575 Haiku Place

Having looked at the rather weighty subject of impermanence in the last post, Impermanence and Gratitude, I’d like to move on to a fun little practice I’ve recently taken to that can change the way you view the world, and is more than a little therapeutic at the same time – writing Haiku.

If you’re not familiar with Haiku, it’s Japanese short form poetry traditionally consisting of no more than seventeen syllables in three lines of 5-7-5. Example:

tropical island,
just off the breezy seashore =
a living postcard.

Okay, so why in the world would anyone want to write Haiku? I’m glad you asked.

As you can see from the example, a Haiku captures a moment, image and/or impression. It’s like a photographic snapshot, only the words form the picture. Anything that leaves the slightest impression, or even just catches your eye, can be the subject of a Haiku.

From a Zen perspective, what it teaches you is to be observant in the present moment – and living in the present moment is the heart of Zen and mindfulness.

As you begin to write Haiku, your awareness also gets fine tuned because you not only become more aware of your surroundings, you become more aware of your own thoughts and feelings in relation to your surroundings – and awareness, as we’ve seen in previous posts, is another key aspect of Zen and mindfulness.

So not only are your powers of observation and awareness heightened, the process of actually writing the Haiku has its own benefits:

  • It can be really fun trying to capture the moment, image or impression in three lines of 17 syllables or less (and who couldn’t use a little more fun in their life?).
  • It engages your brain creatively
  • It expands and sharpens your usage of the English language
  • It can be therapeutic if capturing a difficult feeling or emotion
  • It can be a stress reliever after (or even in the middle of) a tough day
  • Did I mention it was fun?

Unfortunately, too many English teachers with far too bright red pens have killed the creative process during our school years, so don’t worry about “getting it right” or “making it perfect” – just jot it down. I use my phone and text myself (sounds funny but it works).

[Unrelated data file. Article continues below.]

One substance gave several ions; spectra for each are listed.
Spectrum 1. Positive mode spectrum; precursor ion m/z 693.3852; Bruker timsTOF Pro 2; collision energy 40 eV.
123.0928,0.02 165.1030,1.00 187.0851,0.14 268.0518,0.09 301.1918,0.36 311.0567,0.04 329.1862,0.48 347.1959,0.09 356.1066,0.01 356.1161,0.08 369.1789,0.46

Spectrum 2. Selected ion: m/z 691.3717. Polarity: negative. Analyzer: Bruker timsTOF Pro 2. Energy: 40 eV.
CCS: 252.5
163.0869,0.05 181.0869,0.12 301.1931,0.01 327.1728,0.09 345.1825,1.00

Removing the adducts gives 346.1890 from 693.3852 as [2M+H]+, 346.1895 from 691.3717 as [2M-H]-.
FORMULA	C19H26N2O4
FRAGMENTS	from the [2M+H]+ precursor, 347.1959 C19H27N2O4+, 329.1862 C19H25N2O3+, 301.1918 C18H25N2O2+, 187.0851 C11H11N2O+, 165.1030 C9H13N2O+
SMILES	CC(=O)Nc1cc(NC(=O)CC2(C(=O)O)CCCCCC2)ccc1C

So when you see something that catches your eye – just give it a fast rough draft: 3 lines, of 17 syllables or less. That’s it. If you’re out and about, your first draft can contain whatever you want, and later you can work with it so that it’s no more than 17 syllables (as more than that strays out of haiku territory).

But do yourself a creatively Zen favor and give it a shot.

If you let go of perfectionism, writing Haiku really is fun (did I mention that?) and you may very well find yourself becoming a Haiku poet, having a heightened awareness of your surroundings, a heightened awareness of your thoughts and feelings, and capturing the impression-making moments of your life.

In fact, I’ve so taken to it that I’ve dared to create a page for sharing Haiku I’ve written (he said, masking his anxiety). So if you’d like to, please feel free to pop over to https://575haikuplace.wordpress.com/. As I said on that page, brew up some tea, pull up a chair, and enjoy.

Then try it yourself!

That’s it for now so I’ll leave you with this quite thought-provoking Haiku that I wish I had written, but, alas, can’t take credit for. It’s by Gary Thorp, author of Sweeping Changes:

We are all haiku—
Only here for seventeen
Syllables, three lines.

 

 

 

 

 

 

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14 thoughts on “575 Haiku Place

  1. Hi Richard,

    I will be posting a Haiku on my blog and would like to mention your blog.
    I will post it only if you’re okay with it. I want to share with everyone the fun of writing Haiku.

    Let me know if you’re okay with it. If not, it will be totally fine. 🙂

    Liked by 1 person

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